Tacoma City Council members who serve on its Community Vitality and Safety Committee generally support the idea of the city having a legal fund to assist city residents who find themselves facing reviews of their immigration status and residency.
“In light of recent changes to federal immigration policy, several cities, such as San Francisco, Seattle and Chicago have created immigrant defense funds,” Councilmember Keith Blocker wrote in his proposal for council consideration. “These funds help to ensure those facing deportation hearings are able to have a lawyer present with them. Currently, since immigration cases are considered civil, not criminal, there is no right to have a public defense attorney, and often undocumented immigrants are not able to afford counsel. One study has shown that undocumented immigrants are 10 times more likely to be deported when they face deportation hearings without counsel.”
The council formed an immigrants’ rights task force earlier this year over concern for the uptick in immigrants being detained around the nation, particularly at the Northwest Detention Center on the Tacoma Tideflats, where 1,500 detainees are housed.
That task force drafted recommendations, one of which was presented to the council’s committee meeting and is now being fleshed out by city staff. The idea is for the city to establish an immigrant defense fund that would provide legal assistance to detainees. Two concepts are in the works. One $440,000 option would provide full legal services to all Tacoma residents who find themselves facing legal residency questions, while a second option would be half that cost. It would provide legal screenings of all cases but only legal representation for Tacoma residents who fit financial-need requirements.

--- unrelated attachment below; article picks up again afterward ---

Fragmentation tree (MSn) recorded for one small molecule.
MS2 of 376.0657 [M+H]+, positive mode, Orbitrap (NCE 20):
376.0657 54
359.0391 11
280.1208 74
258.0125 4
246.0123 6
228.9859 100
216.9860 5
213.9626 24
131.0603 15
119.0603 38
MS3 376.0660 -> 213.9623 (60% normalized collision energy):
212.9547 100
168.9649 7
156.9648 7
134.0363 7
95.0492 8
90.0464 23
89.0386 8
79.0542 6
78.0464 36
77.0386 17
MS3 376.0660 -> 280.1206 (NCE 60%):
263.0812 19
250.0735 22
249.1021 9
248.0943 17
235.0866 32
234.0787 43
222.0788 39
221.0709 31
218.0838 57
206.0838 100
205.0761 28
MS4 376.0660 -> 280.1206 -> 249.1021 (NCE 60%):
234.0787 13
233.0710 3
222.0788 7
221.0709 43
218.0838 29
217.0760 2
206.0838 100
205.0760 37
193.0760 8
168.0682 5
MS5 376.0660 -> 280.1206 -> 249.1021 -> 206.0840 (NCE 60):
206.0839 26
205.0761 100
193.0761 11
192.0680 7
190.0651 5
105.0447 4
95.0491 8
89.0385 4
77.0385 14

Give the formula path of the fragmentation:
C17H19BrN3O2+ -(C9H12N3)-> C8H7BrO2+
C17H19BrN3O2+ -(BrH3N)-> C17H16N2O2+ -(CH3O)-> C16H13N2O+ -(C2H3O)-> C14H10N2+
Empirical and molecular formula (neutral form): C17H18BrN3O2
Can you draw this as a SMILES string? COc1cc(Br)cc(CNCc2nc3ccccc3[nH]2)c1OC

The money would fund two immigration attorneys and two paralegals to handle Tacoma cases. About 50 to 100 detainees at the Northwest Detention Center were residents of Tacoma when they were arrested for immigration issues and face possible deportation.
One outstanding question is how much the city would ultimately pay for the legal-defense fund and for how long. The city, for example, could provide the seed money to get the program started and then allow for donations to fund the program after it starts.
“We don’t want to be a sole-source funder,” Councilmember Joe Lonergan said during a committee meeting, noting that the city could provide start-up funding and then allow members of the community and nonprofits to donate to the fund after that.
Councilmember Marty Campbell said that business groups, such as those representing construction and restaurant companies, should be interested in aiding the legal-defense effort, for example, since they often find themselves short staffed when a worker is detained because of residency questions.
“We have an opportunity to reach out,” he said.
City staffers are now working out some details and options, which will likely face council discussions this fall.